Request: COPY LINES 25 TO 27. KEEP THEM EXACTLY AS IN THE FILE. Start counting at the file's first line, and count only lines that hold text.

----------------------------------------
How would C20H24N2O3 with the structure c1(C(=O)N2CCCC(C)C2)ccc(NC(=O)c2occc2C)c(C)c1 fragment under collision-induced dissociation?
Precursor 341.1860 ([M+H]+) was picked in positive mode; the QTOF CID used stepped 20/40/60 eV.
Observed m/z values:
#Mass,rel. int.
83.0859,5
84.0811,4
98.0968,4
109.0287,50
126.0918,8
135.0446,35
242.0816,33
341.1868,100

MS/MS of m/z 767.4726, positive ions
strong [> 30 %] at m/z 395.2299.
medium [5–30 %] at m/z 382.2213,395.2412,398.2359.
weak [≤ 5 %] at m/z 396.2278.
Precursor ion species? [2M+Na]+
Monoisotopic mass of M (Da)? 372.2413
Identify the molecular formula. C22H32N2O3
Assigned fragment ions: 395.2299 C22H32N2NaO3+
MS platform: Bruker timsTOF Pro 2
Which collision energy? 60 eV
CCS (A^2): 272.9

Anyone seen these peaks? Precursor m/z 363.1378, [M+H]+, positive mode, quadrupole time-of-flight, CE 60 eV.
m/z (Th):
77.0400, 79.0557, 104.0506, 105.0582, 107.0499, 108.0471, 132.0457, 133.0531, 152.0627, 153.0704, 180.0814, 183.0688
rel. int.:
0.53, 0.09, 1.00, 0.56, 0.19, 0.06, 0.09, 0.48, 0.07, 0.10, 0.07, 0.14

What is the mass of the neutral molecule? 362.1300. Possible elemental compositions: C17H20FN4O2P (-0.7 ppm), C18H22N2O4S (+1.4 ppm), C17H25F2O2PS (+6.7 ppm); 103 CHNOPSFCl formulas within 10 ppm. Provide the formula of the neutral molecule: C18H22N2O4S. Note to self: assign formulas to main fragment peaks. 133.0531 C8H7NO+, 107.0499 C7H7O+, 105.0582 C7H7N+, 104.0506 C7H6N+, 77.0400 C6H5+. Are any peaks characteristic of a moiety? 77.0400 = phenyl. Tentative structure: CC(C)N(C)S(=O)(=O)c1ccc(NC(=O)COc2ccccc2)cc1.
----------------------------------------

m/z (Th):
77.0400, 79.0557, 104.0506, 105.0582, 107.0499, 108.0471, 132.0457, 133.0531, 152.0627, 153.0704, 180.0814, 183.0688
rel. int.: